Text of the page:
I suppose that every historiographical lash has its backlash. I mentioned before, I think (and anyway, it is “widely known”) that the interpretations of the English Civil War (War of the Three Kingdoms and Wales, whatever you want to call it) have been heavily influenced by Marxist interpretations of history. Thus the war is seen squarely as to do with the rise of the gentry/bourgeoisie, the merchants, lawyers and so on who dominated Parliament, the defying of feudal assumptions about society and, ultimately, the rise of the political voice of the peasants and working class, seen through the Levellers, Diggers, Quakers and so on.
Now, of course, this narrative can be challenged and has been, at almost every turn. Quite a few of the Parliamentarians were from ancient ‘feudal’ families, for example. A fair number of Royalist supporting MPs were merchants and lawyers. The emphasis placed on the Diggers and their colleagues is not representative of the mass of the labouring poor; indeed, the leaders of these sects were hardly representative of anyone except themselves.
The historiographical upshot of this has been a ‘revisionist’ history for the wars, with a far greater emphasis on the individual, their decisions and historical contingency. Thus, a great deal of the blame for the chaos of the 1640s has been placed on the King, Charles I, and his decisions (or, more precisely, his lack thereof), vacillations, plotting and general untrustworthiness which eventually led his opponents to cut, as it were, the Gordian Knot and remove his head. But really can the King really be blamed for the whole crisis and its nasty dénouements?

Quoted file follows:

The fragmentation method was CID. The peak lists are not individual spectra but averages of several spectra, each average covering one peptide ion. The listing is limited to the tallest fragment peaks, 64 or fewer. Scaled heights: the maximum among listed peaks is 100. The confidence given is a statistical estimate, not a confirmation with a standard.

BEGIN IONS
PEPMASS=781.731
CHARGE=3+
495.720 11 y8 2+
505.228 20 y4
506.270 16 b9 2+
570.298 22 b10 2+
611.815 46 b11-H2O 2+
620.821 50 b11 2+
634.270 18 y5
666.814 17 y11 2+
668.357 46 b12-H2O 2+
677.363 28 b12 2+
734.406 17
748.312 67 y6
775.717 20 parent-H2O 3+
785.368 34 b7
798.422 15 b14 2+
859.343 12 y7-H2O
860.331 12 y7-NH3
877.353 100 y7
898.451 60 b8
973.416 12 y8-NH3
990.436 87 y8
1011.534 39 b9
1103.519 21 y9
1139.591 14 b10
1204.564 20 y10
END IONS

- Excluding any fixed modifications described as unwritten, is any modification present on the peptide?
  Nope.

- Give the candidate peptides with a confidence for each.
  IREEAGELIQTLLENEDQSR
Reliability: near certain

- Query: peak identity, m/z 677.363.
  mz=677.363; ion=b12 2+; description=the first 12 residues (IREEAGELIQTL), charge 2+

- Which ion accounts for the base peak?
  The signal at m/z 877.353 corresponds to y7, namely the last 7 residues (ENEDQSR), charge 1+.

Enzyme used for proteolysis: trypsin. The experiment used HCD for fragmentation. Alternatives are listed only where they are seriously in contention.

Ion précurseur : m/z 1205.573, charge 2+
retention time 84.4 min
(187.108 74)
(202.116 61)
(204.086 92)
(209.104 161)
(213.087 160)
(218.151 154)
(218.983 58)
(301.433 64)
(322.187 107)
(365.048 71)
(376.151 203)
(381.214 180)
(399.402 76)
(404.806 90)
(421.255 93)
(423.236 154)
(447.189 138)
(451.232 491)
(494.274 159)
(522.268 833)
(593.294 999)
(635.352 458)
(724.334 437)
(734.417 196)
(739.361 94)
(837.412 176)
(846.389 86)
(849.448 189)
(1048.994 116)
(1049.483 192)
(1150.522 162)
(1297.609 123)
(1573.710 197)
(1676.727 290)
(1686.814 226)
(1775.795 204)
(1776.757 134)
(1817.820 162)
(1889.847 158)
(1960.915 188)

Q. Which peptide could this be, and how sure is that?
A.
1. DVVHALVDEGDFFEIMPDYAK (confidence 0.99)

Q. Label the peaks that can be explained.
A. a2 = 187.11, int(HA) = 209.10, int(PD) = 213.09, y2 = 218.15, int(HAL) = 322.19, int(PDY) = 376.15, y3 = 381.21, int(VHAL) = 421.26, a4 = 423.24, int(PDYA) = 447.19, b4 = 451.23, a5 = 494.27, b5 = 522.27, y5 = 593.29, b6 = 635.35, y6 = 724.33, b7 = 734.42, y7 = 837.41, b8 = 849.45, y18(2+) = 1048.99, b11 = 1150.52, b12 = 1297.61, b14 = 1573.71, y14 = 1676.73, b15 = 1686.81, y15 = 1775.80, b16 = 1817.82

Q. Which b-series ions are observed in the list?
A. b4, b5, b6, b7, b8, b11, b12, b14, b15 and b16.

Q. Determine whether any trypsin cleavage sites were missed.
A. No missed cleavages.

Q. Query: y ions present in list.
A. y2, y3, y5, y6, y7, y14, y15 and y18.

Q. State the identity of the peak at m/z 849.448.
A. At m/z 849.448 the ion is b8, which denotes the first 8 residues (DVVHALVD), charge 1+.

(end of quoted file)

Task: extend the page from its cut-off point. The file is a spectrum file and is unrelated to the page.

There has been, in perhaps more popular works anyway, a move towards blaming other people again. As I noted a while ago, Leander de Lisle ((2018) White King: Charles I, Traitor, Murderer, Martyr. London, Chatto & Windus) places the blame on the group of London politicians who opposed the King, including Pym and Warwick, who had been in traitorous correspondence with the Scots during the Bishop’s Wars and needed the war to cover their tracks. Well, maybe, but perhaps we need to track back a bit before that; Charles’ personal rule had not, after all, been spectacularly successful.
I have just finished another work which blames another set of people:
Thomson, O. (2018). Zealots: How a Group of Scottish Conspirators Unleashed Half a Century of War in Britain. Stroud, Amberley.
The subtitle says it all really. The book argues that a set of lairds and ministers in Fife started the whole disaster that befell Britain in the middle of the Seventeenth Century. Fife, the author points out, had good connections to the continent, particularly to the Danish and Swedish parts of Northern Europe. A number of mercenaries, particularly retirees from Swedish service, also bought land there or thereabouts and formed connections with local politicians and Kirk leaders.